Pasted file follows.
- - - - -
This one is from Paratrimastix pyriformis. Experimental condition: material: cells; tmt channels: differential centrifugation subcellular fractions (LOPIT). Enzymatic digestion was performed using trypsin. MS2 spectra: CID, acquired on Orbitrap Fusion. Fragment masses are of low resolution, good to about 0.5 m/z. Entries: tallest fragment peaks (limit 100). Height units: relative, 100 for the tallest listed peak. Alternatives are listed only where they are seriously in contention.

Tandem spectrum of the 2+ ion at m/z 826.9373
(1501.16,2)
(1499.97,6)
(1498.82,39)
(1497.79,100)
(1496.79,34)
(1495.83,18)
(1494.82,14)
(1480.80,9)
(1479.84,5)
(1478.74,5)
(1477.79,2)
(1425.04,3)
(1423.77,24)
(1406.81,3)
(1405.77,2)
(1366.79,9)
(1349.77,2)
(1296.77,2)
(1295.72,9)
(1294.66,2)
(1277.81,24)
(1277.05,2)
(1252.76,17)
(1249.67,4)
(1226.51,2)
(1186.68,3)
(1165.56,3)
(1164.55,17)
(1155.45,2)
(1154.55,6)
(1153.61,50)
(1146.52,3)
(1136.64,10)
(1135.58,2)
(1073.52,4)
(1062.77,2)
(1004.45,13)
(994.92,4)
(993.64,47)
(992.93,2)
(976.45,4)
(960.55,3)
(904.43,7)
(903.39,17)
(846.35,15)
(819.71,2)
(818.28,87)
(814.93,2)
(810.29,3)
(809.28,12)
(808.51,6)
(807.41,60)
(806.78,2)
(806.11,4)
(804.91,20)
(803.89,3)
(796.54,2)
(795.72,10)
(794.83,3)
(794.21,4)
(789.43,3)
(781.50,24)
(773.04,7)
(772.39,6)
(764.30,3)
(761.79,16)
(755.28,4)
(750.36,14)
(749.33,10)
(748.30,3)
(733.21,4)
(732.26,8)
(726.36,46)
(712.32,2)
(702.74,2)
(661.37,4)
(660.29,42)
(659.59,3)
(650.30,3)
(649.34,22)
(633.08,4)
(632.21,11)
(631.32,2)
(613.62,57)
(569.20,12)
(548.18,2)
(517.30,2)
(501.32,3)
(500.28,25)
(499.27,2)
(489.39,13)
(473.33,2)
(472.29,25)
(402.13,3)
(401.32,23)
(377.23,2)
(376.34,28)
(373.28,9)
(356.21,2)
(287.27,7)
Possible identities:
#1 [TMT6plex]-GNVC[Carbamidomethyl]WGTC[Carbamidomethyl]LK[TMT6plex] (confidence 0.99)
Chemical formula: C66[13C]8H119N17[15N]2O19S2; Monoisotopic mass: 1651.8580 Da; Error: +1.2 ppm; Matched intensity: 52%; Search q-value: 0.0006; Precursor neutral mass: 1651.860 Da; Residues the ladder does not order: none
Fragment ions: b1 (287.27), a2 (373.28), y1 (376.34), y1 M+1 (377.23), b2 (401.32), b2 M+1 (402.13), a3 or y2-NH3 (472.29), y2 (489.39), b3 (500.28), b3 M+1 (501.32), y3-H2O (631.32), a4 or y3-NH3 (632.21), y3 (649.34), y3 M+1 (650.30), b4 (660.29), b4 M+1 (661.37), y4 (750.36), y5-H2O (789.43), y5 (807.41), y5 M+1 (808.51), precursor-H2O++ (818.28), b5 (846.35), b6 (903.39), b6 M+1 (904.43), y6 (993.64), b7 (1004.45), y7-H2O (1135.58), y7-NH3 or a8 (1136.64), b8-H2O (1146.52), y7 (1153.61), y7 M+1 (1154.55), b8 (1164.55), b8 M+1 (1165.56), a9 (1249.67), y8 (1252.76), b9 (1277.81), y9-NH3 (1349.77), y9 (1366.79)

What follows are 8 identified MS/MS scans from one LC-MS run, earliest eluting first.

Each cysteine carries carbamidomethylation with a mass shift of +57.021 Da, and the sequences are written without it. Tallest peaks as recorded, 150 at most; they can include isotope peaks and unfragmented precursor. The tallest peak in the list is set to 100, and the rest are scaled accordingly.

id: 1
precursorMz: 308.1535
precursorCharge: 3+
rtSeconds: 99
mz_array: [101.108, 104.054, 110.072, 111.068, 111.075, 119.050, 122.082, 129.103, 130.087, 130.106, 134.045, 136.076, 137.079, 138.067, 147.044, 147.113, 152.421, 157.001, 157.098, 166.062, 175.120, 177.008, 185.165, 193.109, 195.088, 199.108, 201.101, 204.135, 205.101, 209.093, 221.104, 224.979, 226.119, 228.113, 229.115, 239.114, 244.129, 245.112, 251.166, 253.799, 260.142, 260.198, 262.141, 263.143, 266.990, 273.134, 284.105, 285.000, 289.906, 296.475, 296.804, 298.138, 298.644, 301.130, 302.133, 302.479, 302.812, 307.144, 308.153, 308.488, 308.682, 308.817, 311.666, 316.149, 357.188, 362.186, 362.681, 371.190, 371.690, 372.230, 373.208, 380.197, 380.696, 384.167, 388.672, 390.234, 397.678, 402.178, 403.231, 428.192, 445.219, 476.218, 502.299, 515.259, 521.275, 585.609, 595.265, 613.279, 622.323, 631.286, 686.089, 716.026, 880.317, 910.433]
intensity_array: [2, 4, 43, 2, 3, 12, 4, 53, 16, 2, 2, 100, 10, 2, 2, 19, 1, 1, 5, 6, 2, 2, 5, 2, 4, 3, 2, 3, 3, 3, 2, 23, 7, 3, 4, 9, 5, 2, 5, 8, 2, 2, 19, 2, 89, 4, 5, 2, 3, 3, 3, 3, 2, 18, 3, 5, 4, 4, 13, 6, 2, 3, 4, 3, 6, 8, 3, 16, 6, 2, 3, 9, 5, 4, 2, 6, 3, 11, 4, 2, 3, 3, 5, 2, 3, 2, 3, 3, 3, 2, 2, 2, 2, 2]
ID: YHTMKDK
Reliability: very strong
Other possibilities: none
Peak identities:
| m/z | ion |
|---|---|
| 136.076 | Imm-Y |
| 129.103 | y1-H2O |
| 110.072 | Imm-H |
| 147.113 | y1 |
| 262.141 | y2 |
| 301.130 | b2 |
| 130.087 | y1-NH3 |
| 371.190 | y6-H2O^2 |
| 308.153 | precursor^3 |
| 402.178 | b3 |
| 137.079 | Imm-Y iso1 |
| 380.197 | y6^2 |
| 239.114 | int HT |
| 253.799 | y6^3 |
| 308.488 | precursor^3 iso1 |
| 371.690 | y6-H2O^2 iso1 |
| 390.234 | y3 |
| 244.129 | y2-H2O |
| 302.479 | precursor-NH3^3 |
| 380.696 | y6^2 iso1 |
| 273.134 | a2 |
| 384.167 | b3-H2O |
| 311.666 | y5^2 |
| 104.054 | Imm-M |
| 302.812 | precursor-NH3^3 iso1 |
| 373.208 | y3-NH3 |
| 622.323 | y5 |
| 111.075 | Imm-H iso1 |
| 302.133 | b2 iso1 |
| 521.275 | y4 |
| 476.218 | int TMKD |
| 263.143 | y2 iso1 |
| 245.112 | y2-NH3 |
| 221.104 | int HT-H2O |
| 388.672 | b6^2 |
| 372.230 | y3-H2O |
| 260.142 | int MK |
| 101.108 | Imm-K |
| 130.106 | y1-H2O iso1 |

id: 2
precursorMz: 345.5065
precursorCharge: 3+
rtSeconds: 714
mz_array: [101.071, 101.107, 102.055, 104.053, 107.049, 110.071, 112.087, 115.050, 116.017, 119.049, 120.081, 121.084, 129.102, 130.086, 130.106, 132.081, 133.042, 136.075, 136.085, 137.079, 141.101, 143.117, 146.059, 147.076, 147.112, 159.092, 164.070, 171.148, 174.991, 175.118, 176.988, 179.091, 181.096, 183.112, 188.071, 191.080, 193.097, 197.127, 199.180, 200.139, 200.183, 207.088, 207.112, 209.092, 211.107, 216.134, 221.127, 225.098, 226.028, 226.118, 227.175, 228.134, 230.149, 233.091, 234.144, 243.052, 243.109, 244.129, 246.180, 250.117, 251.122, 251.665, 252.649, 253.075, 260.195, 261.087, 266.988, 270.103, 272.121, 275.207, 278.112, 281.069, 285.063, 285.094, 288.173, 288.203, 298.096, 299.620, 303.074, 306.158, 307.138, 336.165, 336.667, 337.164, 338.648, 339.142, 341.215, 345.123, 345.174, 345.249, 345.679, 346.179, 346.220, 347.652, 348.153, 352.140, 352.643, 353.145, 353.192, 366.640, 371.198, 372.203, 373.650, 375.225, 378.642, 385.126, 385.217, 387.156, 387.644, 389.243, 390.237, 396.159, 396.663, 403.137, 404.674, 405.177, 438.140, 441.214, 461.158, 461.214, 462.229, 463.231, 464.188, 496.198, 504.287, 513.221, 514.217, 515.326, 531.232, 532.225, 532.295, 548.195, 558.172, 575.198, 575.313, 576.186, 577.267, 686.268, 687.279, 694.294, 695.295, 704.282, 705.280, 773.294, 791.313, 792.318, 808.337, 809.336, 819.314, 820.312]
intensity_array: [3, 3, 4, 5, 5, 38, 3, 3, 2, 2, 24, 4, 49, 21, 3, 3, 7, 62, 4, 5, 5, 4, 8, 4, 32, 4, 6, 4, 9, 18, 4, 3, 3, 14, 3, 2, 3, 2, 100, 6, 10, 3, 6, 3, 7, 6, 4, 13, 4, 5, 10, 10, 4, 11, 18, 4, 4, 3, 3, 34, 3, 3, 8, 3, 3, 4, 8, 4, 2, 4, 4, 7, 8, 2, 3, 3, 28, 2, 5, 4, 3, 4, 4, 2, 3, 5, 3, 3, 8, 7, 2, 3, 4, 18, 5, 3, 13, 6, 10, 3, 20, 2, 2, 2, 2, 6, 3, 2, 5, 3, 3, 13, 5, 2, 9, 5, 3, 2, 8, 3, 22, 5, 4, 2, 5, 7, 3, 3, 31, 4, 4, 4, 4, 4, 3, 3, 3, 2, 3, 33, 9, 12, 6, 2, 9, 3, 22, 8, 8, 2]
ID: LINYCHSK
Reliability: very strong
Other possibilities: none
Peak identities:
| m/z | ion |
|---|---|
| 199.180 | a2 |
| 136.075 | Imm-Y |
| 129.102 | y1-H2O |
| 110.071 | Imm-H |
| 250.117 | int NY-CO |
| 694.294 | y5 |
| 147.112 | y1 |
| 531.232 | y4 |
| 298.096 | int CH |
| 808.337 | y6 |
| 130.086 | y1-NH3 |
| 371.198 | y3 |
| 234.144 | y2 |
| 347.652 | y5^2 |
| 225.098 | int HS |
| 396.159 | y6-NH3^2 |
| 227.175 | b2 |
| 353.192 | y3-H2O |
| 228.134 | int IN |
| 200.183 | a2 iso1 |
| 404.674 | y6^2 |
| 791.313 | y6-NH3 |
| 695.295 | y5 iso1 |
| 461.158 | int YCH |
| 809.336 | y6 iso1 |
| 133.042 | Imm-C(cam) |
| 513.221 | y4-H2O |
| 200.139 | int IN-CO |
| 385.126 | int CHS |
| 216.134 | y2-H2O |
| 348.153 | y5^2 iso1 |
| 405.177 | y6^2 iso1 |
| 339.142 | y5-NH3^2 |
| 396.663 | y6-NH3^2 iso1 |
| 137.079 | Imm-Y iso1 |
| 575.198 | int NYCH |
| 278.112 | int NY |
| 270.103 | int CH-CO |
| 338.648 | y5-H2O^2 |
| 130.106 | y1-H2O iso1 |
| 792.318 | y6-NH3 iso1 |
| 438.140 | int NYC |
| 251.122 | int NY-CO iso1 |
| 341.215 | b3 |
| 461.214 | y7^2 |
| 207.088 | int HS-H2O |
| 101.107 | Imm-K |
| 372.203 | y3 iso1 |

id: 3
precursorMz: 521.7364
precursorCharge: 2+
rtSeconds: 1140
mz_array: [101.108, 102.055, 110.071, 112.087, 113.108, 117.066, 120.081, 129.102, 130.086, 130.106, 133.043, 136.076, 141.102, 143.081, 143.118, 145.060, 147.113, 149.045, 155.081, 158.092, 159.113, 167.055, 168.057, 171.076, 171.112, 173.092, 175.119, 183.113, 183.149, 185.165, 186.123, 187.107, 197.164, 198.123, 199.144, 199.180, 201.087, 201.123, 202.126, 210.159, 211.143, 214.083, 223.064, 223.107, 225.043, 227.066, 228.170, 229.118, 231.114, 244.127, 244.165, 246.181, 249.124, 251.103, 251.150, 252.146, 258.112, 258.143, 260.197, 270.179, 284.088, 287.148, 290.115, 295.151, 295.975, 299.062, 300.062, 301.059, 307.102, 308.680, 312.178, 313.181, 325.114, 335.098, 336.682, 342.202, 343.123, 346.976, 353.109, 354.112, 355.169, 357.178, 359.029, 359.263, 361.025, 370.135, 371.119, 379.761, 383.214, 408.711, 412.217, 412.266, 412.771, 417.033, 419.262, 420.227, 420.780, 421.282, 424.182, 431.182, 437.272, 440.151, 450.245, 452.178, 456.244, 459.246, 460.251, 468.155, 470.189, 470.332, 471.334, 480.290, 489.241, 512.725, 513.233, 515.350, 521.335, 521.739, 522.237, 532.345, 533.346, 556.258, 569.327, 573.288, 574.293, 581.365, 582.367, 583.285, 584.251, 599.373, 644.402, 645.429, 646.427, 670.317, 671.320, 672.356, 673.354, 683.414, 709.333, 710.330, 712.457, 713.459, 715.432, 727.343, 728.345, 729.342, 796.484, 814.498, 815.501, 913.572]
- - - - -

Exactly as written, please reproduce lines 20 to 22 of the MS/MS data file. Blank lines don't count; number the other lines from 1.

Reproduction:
(1296.77,2)
(1295.72,9)
(1294.66,2)